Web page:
Clinical Symptoms and Angiographic Findings of Patients Undergoing Elective Coronary Angiography without Prior Stress Testing
Abdallah, Mouin Sami
University of Kansas
Preventive Medicine and Public Health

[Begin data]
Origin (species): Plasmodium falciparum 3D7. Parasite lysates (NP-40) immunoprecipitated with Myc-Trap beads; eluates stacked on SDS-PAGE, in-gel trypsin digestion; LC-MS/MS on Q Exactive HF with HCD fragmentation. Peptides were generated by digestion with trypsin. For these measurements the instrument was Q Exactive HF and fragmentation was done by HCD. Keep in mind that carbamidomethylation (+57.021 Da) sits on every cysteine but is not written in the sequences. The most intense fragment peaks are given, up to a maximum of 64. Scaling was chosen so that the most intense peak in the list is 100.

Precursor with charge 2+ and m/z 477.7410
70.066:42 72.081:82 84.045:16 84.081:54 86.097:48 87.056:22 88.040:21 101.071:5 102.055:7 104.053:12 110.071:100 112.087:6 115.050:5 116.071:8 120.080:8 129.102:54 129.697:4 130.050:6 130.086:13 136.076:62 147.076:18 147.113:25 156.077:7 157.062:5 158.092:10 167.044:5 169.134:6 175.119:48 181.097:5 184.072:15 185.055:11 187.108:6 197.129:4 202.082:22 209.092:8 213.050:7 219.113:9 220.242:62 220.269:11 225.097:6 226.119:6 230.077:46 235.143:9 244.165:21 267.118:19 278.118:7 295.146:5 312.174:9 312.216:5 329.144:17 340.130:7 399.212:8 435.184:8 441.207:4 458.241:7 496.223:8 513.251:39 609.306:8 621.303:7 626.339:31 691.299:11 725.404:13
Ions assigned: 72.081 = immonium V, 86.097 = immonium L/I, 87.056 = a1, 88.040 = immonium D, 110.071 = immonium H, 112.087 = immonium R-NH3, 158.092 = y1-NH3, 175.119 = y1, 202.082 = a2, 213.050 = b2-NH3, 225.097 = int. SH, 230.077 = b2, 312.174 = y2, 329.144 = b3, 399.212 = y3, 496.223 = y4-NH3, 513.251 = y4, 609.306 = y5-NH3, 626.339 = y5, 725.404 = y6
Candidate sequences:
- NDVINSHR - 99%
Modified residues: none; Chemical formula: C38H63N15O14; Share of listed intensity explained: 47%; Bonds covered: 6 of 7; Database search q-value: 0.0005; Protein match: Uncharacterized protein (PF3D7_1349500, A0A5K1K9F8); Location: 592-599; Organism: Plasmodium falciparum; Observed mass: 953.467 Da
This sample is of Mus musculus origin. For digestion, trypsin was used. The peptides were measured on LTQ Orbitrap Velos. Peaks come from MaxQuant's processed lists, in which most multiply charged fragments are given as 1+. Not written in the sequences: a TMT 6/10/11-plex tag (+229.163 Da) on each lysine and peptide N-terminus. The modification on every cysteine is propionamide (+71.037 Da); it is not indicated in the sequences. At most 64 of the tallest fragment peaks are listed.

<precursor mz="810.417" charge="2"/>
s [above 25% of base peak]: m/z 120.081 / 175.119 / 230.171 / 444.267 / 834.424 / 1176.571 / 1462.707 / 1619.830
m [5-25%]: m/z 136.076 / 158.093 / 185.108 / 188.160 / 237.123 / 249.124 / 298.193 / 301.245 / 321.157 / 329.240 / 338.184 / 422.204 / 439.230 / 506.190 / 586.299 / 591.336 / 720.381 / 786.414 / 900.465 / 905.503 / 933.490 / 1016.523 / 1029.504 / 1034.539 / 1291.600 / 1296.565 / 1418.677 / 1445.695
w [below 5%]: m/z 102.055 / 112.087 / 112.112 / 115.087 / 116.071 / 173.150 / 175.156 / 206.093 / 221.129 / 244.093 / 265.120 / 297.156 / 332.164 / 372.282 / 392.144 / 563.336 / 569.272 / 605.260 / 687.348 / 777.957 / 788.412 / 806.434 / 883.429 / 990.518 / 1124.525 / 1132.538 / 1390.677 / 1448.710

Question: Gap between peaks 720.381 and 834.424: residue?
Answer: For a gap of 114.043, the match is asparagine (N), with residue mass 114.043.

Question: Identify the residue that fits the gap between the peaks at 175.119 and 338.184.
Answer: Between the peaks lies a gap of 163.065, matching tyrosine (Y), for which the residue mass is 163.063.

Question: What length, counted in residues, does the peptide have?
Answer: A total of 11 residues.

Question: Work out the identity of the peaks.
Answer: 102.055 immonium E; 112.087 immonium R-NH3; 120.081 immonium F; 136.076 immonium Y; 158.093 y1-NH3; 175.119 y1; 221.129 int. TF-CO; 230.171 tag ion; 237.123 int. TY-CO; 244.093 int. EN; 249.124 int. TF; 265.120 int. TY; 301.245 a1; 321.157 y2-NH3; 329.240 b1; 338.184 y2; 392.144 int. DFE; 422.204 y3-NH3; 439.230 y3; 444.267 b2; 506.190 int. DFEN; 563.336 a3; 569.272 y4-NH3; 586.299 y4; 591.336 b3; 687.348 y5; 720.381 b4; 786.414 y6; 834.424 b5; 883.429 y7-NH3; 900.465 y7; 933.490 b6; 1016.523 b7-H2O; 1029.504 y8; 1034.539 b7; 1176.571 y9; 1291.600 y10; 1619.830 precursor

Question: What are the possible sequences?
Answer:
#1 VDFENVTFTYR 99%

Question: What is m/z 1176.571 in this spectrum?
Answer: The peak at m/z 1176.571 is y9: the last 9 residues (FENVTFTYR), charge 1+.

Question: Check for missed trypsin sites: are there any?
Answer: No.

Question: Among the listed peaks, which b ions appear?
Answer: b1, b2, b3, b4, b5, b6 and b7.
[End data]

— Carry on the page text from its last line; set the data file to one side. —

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Background: Many patients undergo elective coronary angiography without prior stress testing, precluding an assessment of their appropriateness for percutaneous coronary intervention (PCI). If, however, these patients have more severe angina or obstructive coronary artery disease (CAD), proceeding directly to angiography would represent efficient resource utilization. Methods: We identified patients without a prior history of obstructive CAD undergoing elective coronary angiography performed between July 2009 and March 2012 in the NCDR CathPCI Registry® and assessed for differences in angina (Canadian Cardiovascular Society [CCS] class) and severity of obstructive CAD (70% stenosis in an epicardial or 50% in a left main coronary artery) in those with and without pre-procedural stress testing. Given the large sample size, differences were considered clinically meaningful if the standardized difference was 10%. To further understand whether proceeding to coronary angiography without prior stress testing was justified because of a high clinical pre-test probability for CAD, we also compared the frequency of obstructive CAD. Results: Of 403,182 patients undergoing elective coronary angiography, nearly half (49.7%) were performed without prior stress testing. Patients without prior stress testing were more frequently asymptomatic (CCS class 0), as compared with those who had prior stress testing (40.5% vs. 28.7%; standardized difference 19.1%). There were no meaningful differences in the frequency of proximal LAD (5.1 % in no stress test group vs. 6.4% in stress test group; standardized difference 5.7%), left main (2.9% vs. 3.5%; standardized difference 3.5%) or 3-vessel CAD (4.4% vs. 6.1%; standardized difference 6.0%) between the 2 groups. Moreover, the likelihood of obstructive CAD in patients undergoing coronary angiography without prior stress testing was 18.0%, as compared with 43.0%, 22.9%, and 12.6% for those with stress testing showing severe, moderate, and mild ischemia. Conclusion: In elective angiography, proceeding to coronary angiography without prior stress testing was not associated with greater symptoms, higher-risk coronary anatomy, nor a greater presence of obstructive CAD. Many angiographic procedures might be avoided with pre-procedural stress testing.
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